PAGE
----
voting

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With barely half of eligible 18 to 29 year-olds voting in 2008, it seems many young citizens look at the political process and ask, “Why bother?”

KUT News has begun a reporting and outreach series this topic. It's part of a broader initiative, "Why Bother? Engaging Texans In Democracy Today," in partnership with the Annette Strauss Institute for Civic Life and KLRU-TV, Austin PBS.

Our first forum, “Why Bother? Voices of a New Generation,” is airing tonight on on KUT 90.5 and on KLRU, both at 8 p.m. 

The series and our taping on Tuesday has already inspired some conversation.

rockthevote.com

KUT News has received a lot of feedback on “Why Bother,” our series on voter engagement. Suggestions that include ideas for making voting and voter registration easier, personal recollections and more. We expect to hear more tonight, at a taping of “Why Bother? Voices of a New Generation,” in KLRU’s Studio 6a.

But one criticism KUT News has received involves the existing process potential voters need to take to vote – and whether local news organizations, including KUT, have done enough to make that process understandable.

A blog post by a local web designer, A. Lista, questions why KUT is probing voter disengagement when the actual process to voting is itself convoluted. The blog shows step by step what happens when one searches “how to vote austin tx” on Google. Seven screens later, the author says she is “exhausted, frustrated, and pretty annoyed with all the extremely unhelpful government websites:”

Both the local news and KUT have suggested many times that voters are apathetic and unengaged, but like the government, neither has aired simple instruction on how to actually go about voting. How do you know you’re registered? Where do you go to vote? These things are confusing.

Registering to vote in Texas isn’t that easy: one suggestion we’ve heard is that online registration would make things a lot easier. But Texas law requires voter registration cards to be sent in by mail or hand delivered in-person.

KUT News

Could you create a mathematical formula to increase voter turnout?

The idea may sound far-fetched. But Travis County clerk Dana DeBeauvoir has an idea on what it might look like.

“It has to do with how well each voter is connected to their local community,” DeBeauvoir tells KUT News. “For example: Do you own a house? That’s a point. Do you have children in school? That’s a point. All of those add up.  And it turns out that people that have the most points of connection with their community are the people who vote.”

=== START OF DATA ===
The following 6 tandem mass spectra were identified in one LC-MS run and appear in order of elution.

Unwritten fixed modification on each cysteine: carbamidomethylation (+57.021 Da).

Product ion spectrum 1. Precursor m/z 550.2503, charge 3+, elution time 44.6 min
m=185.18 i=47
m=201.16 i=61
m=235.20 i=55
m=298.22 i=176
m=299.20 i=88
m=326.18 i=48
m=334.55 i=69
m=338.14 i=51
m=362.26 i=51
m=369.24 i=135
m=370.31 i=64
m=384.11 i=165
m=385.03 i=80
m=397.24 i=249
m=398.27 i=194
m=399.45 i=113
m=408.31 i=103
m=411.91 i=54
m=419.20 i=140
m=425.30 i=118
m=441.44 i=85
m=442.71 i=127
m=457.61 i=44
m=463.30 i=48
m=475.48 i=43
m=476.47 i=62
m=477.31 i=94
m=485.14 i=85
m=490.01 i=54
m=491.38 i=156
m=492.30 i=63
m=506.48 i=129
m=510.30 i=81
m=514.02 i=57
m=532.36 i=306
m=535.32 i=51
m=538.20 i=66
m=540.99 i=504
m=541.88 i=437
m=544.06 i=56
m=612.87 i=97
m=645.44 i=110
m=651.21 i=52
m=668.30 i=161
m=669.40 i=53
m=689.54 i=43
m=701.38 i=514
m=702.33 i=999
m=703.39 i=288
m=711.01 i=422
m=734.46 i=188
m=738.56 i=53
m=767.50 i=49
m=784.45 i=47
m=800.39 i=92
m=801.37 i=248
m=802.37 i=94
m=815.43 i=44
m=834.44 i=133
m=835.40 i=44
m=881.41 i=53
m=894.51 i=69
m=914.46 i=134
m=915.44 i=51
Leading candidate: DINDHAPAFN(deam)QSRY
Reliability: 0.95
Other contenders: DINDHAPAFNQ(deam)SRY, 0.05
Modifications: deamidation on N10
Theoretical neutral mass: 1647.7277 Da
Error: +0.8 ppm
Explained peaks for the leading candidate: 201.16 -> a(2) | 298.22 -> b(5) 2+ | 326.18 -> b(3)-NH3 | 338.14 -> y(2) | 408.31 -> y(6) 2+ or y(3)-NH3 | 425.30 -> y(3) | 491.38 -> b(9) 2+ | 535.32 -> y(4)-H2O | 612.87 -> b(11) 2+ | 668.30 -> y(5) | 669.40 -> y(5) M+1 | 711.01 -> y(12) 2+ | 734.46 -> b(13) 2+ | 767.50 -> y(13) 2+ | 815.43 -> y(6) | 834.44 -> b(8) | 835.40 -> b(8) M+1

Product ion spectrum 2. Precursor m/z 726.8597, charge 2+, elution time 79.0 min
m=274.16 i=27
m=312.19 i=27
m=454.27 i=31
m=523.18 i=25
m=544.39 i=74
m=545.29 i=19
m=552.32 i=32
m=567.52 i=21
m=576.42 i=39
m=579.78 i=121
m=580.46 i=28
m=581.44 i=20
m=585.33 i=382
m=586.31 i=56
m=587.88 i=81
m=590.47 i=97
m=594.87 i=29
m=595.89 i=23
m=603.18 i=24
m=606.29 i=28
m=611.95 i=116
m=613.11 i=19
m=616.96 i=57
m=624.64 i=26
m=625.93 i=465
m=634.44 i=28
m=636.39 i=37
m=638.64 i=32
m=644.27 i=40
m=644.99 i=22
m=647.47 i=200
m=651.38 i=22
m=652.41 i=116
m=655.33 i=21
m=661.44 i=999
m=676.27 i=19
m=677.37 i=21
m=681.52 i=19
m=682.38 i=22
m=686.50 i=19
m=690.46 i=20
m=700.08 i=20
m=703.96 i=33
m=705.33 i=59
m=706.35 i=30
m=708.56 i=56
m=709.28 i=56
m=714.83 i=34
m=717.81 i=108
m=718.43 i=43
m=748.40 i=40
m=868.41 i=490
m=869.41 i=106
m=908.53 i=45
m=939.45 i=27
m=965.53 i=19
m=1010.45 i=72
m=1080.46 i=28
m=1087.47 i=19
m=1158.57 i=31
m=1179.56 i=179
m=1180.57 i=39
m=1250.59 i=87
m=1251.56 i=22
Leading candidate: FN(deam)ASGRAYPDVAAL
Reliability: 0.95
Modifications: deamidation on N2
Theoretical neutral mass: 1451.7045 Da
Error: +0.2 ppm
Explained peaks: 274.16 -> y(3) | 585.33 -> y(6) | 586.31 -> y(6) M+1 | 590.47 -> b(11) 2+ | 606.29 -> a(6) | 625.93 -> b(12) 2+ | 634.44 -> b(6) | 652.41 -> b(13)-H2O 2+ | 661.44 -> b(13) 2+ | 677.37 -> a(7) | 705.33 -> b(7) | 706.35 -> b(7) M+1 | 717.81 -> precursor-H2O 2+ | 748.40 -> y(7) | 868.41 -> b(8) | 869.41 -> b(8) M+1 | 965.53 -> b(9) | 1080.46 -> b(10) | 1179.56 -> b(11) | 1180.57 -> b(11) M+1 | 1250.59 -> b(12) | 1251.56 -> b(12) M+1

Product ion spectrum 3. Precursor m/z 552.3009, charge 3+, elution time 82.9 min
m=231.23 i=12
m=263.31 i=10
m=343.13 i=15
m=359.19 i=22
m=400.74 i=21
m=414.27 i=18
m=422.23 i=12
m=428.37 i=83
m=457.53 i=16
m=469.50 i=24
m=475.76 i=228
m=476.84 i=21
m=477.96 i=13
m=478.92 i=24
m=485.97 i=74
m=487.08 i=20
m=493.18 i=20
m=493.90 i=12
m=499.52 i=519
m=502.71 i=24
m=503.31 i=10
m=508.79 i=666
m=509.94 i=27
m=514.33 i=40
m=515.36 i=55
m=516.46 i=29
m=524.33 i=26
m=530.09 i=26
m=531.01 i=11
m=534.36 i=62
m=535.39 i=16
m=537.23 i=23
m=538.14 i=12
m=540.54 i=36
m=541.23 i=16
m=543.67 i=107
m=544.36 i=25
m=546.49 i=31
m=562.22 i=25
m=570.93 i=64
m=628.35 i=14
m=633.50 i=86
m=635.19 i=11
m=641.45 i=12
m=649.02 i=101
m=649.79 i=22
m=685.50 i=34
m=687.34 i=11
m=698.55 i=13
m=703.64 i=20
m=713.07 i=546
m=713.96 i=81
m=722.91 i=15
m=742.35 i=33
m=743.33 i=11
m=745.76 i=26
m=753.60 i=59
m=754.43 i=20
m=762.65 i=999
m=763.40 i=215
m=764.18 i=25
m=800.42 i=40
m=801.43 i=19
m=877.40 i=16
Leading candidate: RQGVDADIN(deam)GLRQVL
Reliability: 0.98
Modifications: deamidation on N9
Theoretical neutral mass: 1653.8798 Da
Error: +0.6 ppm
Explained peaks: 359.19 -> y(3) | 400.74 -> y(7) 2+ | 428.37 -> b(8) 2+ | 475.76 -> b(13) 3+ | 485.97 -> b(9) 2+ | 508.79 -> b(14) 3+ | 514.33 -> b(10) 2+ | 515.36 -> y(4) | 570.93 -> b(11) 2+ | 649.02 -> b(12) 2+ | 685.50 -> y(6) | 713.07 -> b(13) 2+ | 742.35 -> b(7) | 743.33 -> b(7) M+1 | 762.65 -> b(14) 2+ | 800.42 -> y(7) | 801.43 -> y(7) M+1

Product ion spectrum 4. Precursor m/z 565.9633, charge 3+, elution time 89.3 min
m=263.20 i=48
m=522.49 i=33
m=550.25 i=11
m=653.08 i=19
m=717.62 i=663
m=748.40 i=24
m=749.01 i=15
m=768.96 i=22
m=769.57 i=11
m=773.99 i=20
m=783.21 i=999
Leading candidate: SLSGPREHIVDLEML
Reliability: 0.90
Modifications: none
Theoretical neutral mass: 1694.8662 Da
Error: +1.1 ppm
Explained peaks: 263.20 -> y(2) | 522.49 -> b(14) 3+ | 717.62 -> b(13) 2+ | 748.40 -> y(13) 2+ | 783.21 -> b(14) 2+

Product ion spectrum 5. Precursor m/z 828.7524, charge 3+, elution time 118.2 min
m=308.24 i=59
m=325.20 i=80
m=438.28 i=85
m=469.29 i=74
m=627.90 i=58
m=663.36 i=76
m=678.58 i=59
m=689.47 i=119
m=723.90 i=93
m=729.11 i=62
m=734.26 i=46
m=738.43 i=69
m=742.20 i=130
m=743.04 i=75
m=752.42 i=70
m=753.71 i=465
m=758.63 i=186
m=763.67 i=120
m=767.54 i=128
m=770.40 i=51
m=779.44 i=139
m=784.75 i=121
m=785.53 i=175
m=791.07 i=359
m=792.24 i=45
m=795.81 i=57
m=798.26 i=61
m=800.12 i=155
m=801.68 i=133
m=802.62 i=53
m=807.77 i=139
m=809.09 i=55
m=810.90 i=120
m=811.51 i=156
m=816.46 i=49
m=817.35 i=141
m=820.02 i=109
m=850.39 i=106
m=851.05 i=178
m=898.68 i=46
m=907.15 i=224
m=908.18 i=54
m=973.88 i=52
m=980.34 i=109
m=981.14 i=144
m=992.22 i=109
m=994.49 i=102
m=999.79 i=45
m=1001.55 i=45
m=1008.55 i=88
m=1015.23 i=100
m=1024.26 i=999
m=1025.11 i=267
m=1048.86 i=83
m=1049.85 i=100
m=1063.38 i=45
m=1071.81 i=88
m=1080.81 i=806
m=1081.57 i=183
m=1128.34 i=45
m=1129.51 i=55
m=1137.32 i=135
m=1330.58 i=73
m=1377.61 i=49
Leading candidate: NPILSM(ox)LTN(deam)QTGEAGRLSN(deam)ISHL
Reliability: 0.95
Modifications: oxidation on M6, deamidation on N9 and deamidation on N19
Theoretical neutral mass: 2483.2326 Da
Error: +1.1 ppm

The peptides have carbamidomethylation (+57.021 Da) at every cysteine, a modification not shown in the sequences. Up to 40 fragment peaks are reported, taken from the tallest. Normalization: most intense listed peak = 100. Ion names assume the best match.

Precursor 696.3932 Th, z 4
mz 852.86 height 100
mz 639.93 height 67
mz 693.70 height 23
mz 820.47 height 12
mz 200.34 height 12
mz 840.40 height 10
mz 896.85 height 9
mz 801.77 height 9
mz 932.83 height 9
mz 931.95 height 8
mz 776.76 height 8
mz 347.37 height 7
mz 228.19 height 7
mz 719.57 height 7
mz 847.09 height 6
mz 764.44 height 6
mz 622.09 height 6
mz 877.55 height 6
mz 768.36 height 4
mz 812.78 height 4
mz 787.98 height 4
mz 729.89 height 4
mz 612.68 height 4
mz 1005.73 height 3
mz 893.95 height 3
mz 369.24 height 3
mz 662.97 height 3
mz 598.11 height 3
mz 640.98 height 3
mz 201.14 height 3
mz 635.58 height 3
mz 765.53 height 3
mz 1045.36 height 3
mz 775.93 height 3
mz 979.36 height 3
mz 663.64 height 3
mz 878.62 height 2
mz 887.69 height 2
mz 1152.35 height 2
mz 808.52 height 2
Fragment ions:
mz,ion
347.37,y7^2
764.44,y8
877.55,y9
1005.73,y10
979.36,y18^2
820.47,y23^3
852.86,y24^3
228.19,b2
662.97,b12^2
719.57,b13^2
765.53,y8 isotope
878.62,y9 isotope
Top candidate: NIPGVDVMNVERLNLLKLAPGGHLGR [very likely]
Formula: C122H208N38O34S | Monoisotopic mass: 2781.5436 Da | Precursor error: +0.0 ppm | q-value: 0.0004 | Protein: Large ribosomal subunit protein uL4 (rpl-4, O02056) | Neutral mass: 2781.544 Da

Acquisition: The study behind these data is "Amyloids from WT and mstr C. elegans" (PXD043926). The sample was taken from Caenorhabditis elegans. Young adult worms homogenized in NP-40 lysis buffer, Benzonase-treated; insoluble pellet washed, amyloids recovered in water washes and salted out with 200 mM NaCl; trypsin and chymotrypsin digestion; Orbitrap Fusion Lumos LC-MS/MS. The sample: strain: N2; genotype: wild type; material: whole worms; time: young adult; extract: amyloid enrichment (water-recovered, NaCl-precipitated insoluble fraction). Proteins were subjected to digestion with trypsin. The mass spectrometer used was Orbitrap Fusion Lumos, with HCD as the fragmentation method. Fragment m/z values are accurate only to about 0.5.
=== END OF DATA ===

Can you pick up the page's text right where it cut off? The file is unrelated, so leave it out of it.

DeBeauvoir notes those variables are “roughly all about how old you are. It takes a while to get connected.” And those factors may have a lot to do with why young Texans are sitting out elections.

facebook.com/TravisCountyTaxOffice

Today is National Voter Registration Day, a push to get voters on the rolls before registration ends. (In Texas, that’s Oct. 9.)

According to a statement from the Travis County’s voter registrar, the county “enjoys the highest voter registration rate (78%) among urban counties in Texas.” That’s some 607,000 county residents. As part of National Voter Registration Day, officials want to swell that number to 650,000.

But will more registered voters actually lead to more votes and more engagement?

“There are about 460,000 registered voters here inside the city of Austin,” local political consultant Mark Littlefield tells KUT News. “We have about 79,000 likely voters in a City Council election. If it is a municipal election where there is no hot mayor’s race, you are looking at turnout of 30,000, about eight percent.”

flickr.com/athrasher

Several voter registration events are scheduled around town today for National Voter Registration Day.

The Travis County Tax Office on Airport Boulevard will be open from 9 a.m. until 5 p.m. to register voters.

The League of Women Voters and the Austin Community College student chapter of Unite Women will help people register to vote on ACC campuses today.

And both the Travis County Republican and Democratic parties are opening up their headquarters to help people register.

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Texas lawmakers heard today that there are at least 4,100 people in the Houston area alone that are registered at an address that is not their home.

Harris County Clerk Stan Stanart told the House Elections Committee this morning that many of those people are registered at addresses at places like Mail Boxes Etc. or UPS. The problem is, he says, that these voters then may be casting a ballot in the wrong district.

Stanart said that state law gives voters too much latitude with their registration address  –  which he argued could lead to abuse and fraud.

“A number of people actually saying ‘I’m going to register at this UPS location’ and if a significant number of people actually did something like this, you could actually turn a state rep’s election," Stanart said.

Pew Research Center/2010 ACS

The Clean Air Force of Central Texas is forecasting another ozone day. The group is predicting an "unhealthy" or Orange Level day. Here is a roundup of some stories making news this morning:

Austin Home to Country's 20th Largest Metropolitan Hispanic Population

A new report by the Pew Research Center shows the nation's Hispanic population is fairly concentrated. The report analyzed census data from the 2010 American Community Survey. It found "nearly half (45 percent) of the nation’s Hispanic population lives in just 10 metropolitan areas."

Four Texas metropolitans are home to some of the nation's largest Hispanic populations. Houston ranks #2, Dallas-Fort Worth is #6, San Antonio ranks #9 and Austin comes in at #20.

According to the ACS data, Austin has a Hispanic population of 502,000, which makes up 31 percent of the city's total population. Hispanics make up an even larger portion of Austin's younger population. Among Austinites under 18 years old, 42.3 percent are Hispanic. More than a quarter (28.9 percent) of Austin's Hispanic population were born outside of the United States.